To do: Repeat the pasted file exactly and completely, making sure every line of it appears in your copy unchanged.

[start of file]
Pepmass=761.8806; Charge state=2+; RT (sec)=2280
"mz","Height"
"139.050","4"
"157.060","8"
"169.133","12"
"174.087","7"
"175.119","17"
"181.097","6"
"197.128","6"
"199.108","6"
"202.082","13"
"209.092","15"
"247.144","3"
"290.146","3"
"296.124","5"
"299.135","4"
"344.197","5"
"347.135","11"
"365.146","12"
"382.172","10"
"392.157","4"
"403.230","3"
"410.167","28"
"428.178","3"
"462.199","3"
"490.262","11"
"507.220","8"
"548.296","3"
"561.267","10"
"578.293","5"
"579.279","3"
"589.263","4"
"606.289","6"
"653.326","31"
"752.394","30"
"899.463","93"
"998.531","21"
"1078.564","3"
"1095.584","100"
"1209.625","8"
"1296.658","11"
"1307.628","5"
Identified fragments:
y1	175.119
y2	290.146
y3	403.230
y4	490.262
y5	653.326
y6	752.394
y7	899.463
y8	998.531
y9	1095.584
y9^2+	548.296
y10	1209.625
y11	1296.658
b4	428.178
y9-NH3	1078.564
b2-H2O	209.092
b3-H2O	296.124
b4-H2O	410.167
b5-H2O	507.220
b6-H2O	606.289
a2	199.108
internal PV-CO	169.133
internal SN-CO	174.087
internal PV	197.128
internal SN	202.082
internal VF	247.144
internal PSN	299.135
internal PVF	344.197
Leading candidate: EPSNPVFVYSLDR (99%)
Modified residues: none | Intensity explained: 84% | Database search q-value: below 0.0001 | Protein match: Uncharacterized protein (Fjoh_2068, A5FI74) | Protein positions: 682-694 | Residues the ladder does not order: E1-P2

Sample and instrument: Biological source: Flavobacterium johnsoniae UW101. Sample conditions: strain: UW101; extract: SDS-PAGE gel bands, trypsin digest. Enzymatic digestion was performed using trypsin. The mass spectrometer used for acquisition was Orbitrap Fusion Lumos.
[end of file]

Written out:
Pepmass=761.8806; Charge state=2+; RT (sec)=2280
"mz","Height"
"139.050","4"
"157.060","8"
"169.133","12"
"174.087","7"
"175.119","17"
"181.097","6"
"197.128","6"
"199.108","6"
"202.082","13"
"209.092","15"
"247.144","3"
"290.146","3"
"296.124","5"
"299.135","4"
"344.197","5"
"347.135","11"
"365.146","12"
"382.172","10"
"392.157","4"
"403.230","3"
"410.167","28"
"428.178","3"
"462.199","3"
"490.262","11"
"507.220","8"
"548.296","3"
"561.267","10"
"578.293","5"
"579.279","3"
"589.263","4"
"606.289","6"
"653.326","31"
"752.394","30"
"899.463","93"
"998.531","21"
"1078.564","3"
"1095.584","100"
"1209.625","8"
"1296.658","11"
"1307.628","5"
Identified fragments:
y1	175.119
y2	290.146
y3	403.230
y4	490.262
y5	653.326
y6	752.394
y7	899.463
y8	998.531
y9	1095.584
y9^2+	548.296
y10	1209.625
y11	1296.658
b4	428.178
y9-NH3	1078.564
b2-H2O	209.092
b3-H2O	296.124
b4-H2O	410.167
b5-H2O	507.220
b6-H2O	606.289
a2	199.108
internal PV-CO	169.133
internal SN-CO	174.087
internal PV	197.128
internal SN	202.082
internal VF	247.144
internal PSN	299.135
internal PVF	344.197
Leading candidate: EPSNPVFVYSLDR (99%)
Modified residues: none | Intensity explained: 84% | Database search q-value: below 0.0001 | Protein match: Uncharacterized protein (Fjoh_2068, A5FI74) | Protein positions: 682-694 | Residues the ladder does not order: E1-P2

Sample and instrument: Biological source: Flavobacterium johnsoniae UW101. Sample conditions: strain: UW101; extract: SDS-PAGE gel bands, trypsin digest. Enzymatic digestion was performed using trypsin. The mass spectrometer used for acquisition was Orbitrap Fusion Lumos.